What I enjoy about blackjack is splitting pairs. Having two similar cards, say nines, invariably leads me to tell the dealer to split the pair and double my bet.
I am not alone. El Al likes to gamble as well.
The airline has decided to split its planes and somehow double its take
It works like this: On certain El Al flights to certain cities, initially in Europe, El Al will offer two levels of service - a full service airline and, poof-- a low-cost carrier.
A part of the plane will be designed for stripped- down service. Want a drink, pay for it! Itching to see the latest Harry Potter film, pay for it! Planning on checking in a suitcase, pay for it! A little chilly on the flight, they'll rent you a blanket. Want to earn frequent flier miles? Forget about it!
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To digress, let me explain. In the airline industry, there are two types of companies. Legacy carriers, be they El Al or Continental or BA, offer a fully-fledged service.
They offer the ability to check bags, receive food, accumulate miles and be served beverages. Part of the package they offer is also to watch movies and listen to music on a video system. You can fly inexpensively in economy class, far more comfortably in business class, or be pampered unconditionally in first class.
Low Cost Carriers often have a completely different product. Southwest in the US or Ryan Air in Europe are two excellent, successful examples.
Flying short routes, they offer inexpensive fares with little added value. Ryan Air is now proposing to charge customers to use their bathrooms.
Personally, I'm in favor of these airlines. Some like JetBlue have an excellent reputation for service and have put the legacy carriers at risk.
In fact, the legacy carriers should adopt many of their conditions. Change fees are modest and while the tickets are non refundable, they are good for one year. Moreover, most low-cost carriers are based on one-way fares.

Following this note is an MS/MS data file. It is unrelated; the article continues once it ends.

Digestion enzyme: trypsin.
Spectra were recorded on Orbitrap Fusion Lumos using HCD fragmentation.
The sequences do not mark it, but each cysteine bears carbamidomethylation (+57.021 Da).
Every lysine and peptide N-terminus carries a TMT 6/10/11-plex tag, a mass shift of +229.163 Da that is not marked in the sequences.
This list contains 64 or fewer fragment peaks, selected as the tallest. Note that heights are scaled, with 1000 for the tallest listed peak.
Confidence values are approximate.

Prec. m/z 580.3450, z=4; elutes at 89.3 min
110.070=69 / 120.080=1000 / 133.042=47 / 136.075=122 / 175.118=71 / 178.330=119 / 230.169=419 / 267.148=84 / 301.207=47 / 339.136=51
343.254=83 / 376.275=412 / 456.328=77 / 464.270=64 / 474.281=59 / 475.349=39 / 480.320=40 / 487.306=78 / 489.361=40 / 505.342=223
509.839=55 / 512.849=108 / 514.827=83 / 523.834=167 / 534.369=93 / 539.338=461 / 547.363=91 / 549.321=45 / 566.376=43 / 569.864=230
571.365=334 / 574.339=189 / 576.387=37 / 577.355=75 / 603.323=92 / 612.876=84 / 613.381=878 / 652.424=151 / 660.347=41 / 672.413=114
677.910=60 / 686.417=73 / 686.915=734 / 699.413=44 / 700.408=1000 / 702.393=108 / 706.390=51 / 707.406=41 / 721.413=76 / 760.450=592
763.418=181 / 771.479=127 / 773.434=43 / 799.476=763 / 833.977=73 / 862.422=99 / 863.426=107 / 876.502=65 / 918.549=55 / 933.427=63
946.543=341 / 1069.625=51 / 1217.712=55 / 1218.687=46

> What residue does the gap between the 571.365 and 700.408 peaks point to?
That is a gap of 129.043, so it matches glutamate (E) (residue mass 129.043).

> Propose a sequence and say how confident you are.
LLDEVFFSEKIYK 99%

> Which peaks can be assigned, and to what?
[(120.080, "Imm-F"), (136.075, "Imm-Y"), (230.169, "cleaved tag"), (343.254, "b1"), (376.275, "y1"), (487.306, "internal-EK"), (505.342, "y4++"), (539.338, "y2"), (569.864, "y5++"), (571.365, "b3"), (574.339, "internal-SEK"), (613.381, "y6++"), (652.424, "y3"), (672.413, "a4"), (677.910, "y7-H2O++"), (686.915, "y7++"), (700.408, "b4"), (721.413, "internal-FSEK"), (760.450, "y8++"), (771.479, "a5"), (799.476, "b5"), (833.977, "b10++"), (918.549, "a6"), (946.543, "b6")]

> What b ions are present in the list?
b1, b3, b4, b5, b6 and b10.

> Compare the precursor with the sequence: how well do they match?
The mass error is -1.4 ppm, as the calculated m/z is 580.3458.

So El Al's position makes, at first, some sense. Its marketing mavens must have moved mountains to convince management that they had invented the wheel.
In fact for their promotional flights to Rome, they've found a way to squeeze even more money from the customer.
Didn't check in for your flight online?
- Pay $5 at the airport.
Want a specific seat, window, aisle or middle seat?
- Pay $5.
Checking-in a bag for your flight?
- Pay $10.
- A pillow will cost you $5.
Even listening to music will cost you $2.50 And of course the ticket is 100% non-refundable, with no ability to change it. Use it or lose it, as we say in our jargon.
They're calling this service "Economy Basic." I call it Economy Blasé.
The bottom line is that El Al is risking its brand name. Keep in mind that El Al has a charter company in its arsenal called Sun Dor. It flies under the El Al flag to dozens of cities in Europe, competing with Arkia and Israir. Passengers enjoy inexpensive fares and can even earn frequent flier miles.
So why would El Al try to split its plane into two if it already has a low-cost carrier? Won't you feel a wee bit embarrassed to get your meal and see the passenger next to you forking over $5 for a sandwich? Won't you feel even more concerned when that same passenger pulls out a ham and cheese sandwich rather than paying for a meal?
These are difficult times in the airline industry; revenues are down across the world over 20%.
Airlines are scrambling to cut costs and to cancel non-profitable routes, as they should. But when El Al tries to water down her product, she's entering uncharted waters.
Passengers fly El Al for a myriad of reasons. Some elect to fly for the frequent flier miles. Others choose her because of the unparalleled level of security she offers. Departing from Tel Aviv, El Al flies non-stop to more cities than any other airline. So why risk denigrating that good name? It would be far wiser for El Al to keep her cards close to its chest and try out this new twist using its charter company.
Sun Dor is El Al's low-cost carrier. Staffed with El Al pilots, El Al personnel and El Al security, it seems the perfect vehicle to create a low-cost carrier. Maximizing a plane's capacity is a tricky endeavor. Wooing clients with different fares, better seats, fancier entertainment systems, more frequent flier miles is the smart way to go. But splitting your plane and your product just doesn't seem right.
Because, as most intelligent gamblers know, the house always wins in the end. And in this case, the house is the flying passenger.